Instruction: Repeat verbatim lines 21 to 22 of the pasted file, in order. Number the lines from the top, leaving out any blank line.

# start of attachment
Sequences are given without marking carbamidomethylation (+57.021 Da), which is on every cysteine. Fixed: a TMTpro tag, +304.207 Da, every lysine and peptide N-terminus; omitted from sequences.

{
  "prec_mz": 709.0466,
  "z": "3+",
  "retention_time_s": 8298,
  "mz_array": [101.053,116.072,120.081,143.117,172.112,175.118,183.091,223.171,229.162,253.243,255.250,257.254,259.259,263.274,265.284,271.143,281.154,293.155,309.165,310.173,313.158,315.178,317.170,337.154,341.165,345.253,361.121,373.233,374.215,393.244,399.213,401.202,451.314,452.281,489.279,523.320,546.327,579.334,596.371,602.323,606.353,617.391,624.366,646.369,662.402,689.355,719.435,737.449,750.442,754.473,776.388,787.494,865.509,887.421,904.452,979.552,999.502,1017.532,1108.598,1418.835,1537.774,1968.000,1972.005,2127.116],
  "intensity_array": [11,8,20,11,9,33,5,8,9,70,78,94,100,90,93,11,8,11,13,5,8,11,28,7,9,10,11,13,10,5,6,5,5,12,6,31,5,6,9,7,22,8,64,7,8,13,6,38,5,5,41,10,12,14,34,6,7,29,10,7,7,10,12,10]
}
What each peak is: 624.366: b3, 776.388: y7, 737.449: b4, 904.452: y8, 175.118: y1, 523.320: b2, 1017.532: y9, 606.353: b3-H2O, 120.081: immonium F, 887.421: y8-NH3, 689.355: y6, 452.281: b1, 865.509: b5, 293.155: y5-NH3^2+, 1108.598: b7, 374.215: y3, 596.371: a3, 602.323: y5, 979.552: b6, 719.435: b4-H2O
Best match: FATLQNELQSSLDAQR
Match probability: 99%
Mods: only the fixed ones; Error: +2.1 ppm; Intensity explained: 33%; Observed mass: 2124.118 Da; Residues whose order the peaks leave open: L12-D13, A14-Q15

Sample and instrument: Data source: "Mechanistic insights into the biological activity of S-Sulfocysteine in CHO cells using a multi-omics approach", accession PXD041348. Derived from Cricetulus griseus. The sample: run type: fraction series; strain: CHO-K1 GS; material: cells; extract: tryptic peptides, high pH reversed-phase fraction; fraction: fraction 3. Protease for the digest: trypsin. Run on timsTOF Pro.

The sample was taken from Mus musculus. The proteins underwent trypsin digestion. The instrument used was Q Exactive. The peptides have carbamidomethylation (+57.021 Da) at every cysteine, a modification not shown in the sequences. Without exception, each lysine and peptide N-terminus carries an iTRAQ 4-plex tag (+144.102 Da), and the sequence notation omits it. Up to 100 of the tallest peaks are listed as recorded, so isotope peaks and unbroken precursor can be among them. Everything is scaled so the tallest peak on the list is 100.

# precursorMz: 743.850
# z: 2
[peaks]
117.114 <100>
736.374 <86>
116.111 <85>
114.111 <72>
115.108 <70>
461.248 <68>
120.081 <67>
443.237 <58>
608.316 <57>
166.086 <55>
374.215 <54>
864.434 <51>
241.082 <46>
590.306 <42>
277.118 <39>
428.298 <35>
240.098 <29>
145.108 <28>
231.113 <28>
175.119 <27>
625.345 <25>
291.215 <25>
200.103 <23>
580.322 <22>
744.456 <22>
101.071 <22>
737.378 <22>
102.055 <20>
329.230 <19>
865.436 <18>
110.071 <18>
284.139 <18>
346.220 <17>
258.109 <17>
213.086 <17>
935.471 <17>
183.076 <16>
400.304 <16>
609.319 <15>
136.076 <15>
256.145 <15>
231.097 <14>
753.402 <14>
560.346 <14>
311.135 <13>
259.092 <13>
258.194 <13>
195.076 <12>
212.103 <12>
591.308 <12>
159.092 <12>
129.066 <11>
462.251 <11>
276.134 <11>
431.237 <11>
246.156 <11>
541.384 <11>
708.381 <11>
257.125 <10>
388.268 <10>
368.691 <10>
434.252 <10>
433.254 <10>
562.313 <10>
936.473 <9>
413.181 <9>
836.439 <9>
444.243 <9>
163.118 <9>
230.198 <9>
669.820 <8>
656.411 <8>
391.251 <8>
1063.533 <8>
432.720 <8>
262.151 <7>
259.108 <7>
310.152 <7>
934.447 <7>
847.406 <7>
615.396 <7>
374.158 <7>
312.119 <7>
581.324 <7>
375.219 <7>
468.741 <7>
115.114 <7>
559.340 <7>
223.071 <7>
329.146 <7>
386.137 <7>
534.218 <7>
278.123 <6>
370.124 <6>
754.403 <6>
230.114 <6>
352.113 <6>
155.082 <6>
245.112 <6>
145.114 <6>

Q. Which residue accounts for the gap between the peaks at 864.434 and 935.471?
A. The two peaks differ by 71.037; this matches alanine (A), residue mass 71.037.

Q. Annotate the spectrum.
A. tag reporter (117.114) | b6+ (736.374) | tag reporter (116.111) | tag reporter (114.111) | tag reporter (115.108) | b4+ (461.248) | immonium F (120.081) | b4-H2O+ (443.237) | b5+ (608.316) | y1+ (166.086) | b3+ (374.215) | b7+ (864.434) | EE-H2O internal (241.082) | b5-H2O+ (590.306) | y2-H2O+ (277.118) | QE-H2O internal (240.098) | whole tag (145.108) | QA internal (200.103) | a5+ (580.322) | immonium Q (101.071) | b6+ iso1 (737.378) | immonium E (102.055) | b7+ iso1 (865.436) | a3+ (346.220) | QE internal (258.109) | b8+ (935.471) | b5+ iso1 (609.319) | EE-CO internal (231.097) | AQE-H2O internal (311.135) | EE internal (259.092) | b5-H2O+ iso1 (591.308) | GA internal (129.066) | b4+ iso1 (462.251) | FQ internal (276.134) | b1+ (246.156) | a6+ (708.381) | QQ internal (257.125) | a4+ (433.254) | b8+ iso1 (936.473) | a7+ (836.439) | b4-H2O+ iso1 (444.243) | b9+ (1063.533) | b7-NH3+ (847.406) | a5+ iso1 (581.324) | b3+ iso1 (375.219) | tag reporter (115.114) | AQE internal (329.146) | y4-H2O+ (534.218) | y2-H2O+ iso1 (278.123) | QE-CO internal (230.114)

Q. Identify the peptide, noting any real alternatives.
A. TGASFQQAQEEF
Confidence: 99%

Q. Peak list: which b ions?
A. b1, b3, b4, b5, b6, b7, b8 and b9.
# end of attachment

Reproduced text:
114.111 <72>
115.108 <70>